Age-Related Macular Degeneration(AMD) Awareness

An estimated 10 million Americans show evidence of age-related macular degeneration (AMD), a progressive eye condition that can destroy central vision.

It is AMD Awareness Month and we encourage all people, especially those at higher risk for this disease, to familiarize themselves with the potential symptoms and need for regular eye examinations. To help people better understand this disease, we’ve answered a few frequently asked questions.

Q: What is AMD and who is at risk?

A: AMD stands for age-related macular degeneration, a disease that breaks down the macula – the light-sensitive portion of the retina that allows you to see fine detail. It blurs the straight-ahead vision required for activities such as reading or driving. Risk factors for AMD include: smoking, high blood pressure, obesity, and family history of AMD. Caucasians and females are more prone to AMD.

Q: What causes AMD and how can it be detected?

A: The causes of AMD are still unknown. One form of AMD (dry) may be caused by aging and thinning of the macular tissues, pigment deposits in the macula, or a combination of the two. The other form of AMD (wet), results when new blood vessels grow beneath the retina and leak blood and fluid. This leakage causes retinal cells to die and creates blind spots in central vision. Early-stage AMD can be detected through a comprehensive eye exam that includes a visual acuity test and dilated eye exam. If AMD is detected, further tests may be required.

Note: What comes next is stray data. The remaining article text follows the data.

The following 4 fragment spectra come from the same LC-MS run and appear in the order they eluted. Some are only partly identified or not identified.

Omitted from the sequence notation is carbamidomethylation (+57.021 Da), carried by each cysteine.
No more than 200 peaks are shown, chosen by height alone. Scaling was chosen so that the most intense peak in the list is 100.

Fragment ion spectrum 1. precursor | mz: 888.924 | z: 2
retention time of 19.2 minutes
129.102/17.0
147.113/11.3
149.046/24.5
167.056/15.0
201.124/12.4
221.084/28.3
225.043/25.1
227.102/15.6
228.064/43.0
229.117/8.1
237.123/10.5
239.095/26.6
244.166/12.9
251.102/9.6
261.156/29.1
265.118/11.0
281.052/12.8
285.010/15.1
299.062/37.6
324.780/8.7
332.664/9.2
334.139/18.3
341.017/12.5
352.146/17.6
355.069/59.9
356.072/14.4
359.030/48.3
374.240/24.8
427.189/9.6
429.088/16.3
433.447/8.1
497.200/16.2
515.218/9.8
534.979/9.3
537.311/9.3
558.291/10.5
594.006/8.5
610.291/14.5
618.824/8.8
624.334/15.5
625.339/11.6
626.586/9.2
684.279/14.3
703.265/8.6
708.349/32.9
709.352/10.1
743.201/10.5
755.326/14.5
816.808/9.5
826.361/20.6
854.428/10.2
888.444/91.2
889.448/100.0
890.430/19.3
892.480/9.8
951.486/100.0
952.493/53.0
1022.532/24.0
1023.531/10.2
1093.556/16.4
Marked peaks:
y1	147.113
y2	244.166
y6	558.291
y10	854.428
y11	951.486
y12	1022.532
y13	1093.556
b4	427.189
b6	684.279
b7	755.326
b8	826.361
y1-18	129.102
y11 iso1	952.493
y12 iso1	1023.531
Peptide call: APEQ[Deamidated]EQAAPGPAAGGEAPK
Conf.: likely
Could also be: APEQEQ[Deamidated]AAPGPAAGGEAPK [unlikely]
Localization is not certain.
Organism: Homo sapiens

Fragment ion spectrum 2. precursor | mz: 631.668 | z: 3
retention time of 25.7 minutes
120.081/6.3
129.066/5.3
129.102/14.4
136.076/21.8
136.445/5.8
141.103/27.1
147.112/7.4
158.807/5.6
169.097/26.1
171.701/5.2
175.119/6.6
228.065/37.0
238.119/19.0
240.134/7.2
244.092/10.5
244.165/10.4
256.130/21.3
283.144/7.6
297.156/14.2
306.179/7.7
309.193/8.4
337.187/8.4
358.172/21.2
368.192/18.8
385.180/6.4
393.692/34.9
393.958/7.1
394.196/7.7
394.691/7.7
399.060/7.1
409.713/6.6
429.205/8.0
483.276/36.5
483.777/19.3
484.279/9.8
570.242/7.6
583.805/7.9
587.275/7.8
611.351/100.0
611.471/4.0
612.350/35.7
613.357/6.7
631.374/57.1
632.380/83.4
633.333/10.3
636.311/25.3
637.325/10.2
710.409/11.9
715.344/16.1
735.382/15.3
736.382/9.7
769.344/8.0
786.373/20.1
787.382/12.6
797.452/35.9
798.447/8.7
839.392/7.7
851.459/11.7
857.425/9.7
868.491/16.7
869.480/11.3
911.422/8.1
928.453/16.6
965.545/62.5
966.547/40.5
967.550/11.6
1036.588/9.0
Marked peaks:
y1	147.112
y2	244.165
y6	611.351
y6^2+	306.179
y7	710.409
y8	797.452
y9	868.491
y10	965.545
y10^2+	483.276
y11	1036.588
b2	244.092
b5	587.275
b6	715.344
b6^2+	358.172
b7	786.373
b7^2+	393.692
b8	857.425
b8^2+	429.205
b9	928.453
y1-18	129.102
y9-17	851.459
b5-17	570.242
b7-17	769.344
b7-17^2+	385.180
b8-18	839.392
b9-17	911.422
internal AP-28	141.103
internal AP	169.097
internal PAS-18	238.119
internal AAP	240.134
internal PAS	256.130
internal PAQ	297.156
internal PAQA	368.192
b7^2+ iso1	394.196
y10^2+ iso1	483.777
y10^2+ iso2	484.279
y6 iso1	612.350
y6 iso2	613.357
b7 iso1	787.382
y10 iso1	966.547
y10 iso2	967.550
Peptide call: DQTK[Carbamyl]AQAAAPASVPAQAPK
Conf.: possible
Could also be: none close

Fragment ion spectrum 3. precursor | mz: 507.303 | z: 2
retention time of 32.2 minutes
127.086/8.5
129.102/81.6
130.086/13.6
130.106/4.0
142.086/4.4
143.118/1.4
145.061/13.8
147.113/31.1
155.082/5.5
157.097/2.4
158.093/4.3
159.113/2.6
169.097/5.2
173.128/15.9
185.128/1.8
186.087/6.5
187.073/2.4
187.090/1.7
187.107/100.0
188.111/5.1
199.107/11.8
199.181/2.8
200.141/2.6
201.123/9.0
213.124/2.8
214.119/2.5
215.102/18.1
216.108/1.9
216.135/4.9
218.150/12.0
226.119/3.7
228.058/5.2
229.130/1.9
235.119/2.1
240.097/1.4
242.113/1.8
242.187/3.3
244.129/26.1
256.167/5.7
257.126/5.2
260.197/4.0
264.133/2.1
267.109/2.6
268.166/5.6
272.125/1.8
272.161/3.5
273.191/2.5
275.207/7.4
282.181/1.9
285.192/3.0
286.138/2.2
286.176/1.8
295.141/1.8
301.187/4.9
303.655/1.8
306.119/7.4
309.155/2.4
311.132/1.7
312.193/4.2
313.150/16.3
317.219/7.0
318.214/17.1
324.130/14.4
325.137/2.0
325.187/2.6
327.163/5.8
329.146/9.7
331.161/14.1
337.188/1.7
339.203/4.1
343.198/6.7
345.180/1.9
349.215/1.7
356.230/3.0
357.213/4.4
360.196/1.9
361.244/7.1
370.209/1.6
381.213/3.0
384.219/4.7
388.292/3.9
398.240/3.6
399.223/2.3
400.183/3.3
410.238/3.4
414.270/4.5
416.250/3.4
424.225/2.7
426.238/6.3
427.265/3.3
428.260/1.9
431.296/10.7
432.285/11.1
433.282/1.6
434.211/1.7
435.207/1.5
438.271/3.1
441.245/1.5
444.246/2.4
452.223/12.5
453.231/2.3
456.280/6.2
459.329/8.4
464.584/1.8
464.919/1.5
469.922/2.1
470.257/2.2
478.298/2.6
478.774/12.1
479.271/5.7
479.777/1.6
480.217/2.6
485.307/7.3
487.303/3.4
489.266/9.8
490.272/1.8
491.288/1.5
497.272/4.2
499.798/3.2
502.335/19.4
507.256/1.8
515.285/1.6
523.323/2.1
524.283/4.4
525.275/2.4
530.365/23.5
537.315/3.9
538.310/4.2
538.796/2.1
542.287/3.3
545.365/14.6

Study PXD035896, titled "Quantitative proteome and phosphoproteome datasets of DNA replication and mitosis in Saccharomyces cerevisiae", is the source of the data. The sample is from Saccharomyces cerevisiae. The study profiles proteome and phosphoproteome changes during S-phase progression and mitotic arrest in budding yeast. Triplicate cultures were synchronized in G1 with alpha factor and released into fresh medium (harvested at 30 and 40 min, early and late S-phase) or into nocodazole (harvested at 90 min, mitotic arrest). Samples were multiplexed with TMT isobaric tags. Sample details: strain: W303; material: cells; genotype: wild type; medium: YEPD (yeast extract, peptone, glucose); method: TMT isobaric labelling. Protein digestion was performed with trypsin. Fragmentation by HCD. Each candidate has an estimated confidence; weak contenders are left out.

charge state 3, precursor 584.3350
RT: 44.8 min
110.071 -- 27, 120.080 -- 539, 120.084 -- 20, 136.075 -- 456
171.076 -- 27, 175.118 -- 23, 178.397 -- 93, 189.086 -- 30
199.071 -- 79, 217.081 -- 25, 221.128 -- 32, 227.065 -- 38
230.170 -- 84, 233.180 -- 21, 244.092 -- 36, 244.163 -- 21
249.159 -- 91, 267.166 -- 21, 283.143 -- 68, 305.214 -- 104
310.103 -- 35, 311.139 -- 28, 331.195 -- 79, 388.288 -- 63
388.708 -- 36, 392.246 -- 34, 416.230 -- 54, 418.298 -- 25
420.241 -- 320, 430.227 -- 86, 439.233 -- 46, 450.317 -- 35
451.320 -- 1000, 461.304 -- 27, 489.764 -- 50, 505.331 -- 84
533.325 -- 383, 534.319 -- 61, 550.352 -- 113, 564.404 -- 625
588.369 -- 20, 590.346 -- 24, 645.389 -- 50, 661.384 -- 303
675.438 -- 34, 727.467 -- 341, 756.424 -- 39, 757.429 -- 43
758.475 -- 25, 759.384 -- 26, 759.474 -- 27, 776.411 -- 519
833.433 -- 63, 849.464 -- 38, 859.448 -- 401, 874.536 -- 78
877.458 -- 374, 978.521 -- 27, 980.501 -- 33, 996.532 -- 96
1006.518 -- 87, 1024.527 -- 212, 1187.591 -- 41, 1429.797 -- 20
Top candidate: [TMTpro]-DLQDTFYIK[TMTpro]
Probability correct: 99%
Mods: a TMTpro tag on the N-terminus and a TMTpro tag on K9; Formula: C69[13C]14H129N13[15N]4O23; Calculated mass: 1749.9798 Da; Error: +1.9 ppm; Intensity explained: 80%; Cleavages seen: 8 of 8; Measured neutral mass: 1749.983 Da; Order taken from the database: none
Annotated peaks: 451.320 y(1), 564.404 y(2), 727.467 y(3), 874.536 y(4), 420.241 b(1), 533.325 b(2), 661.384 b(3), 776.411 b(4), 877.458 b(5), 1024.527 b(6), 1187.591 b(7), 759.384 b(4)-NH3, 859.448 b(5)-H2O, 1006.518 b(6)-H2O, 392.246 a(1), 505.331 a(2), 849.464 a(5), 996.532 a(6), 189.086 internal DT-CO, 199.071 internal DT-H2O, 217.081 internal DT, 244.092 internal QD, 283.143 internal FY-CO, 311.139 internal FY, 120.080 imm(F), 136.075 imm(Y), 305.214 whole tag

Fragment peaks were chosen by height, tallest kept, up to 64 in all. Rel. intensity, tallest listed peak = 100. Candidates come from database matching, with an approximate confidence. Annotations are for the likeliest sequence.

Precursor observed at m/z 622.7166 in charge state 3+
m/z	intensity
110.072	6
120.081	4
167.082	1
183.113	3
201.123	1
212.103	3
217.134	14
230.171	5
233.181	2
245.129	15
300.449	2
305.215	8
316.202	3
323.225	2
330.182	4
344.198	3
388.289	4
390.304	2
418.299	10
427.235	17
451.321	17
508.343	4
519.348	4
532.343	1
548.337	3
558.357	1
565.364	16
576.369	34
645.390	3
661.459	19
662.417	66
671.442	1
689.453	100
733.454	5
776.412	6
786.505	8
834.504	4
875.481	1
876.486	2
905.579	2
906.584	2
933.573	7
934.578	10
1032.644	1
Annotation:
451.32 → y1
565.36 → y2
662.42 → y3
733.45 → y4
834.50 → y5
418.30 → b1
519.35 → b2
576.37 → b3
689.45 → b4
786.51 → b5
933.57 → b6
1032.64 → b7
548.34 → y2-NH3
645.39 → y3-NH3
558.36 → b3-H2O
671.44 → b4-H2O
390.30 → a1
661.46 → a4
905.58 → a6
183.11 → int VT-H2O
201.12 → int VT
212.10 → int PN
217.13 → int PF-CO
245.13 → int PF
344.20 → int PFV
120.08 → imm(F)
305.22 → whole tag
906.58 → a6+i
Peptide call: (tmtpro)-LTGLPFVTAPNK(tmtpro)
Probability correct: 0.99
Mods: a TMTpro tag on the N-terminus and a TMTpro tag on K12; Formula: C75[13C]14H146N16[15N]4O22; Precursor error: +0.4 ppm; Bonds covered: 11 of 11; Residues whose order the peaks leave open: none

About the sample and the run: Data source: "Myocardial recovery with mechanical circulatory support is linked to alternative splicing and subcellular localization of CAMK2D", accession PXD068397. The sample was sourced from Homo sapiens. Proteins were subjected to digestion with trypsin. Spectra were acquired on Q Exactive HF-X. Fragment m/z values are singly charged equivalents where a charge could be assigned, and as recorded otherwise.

While there is no cure for AMD, early detection and treatment can slow or minimize vision loss and, in some cases, even improve vision. There are also devices that can help people suffering from AMD-related vision loss to achieve improvement in their functional vision for performing daily routines.

If you have a family history of AMD or are at risk for AMD, please schedule an appointment today and our doctor will be happy to discuss measures you can take to help protect your eyes.

You Might Also Enjoy...

How long are you wearing contacts lenses for each day?

A good contact lens wearer knows to always wash your hands before handling contact lenses, to always use fresh disinfecting solution and to replace the lenses as directed by your eye doctor. But how long are we wearing our contacts each day?

Be Sun-Wise With Your Eyes

Most people are aware of how harmful UV radiation is to the skin, but many may not realize that UV radiation rays that lead to skin cancer and premature aging of the skin are just as bad for your eyes.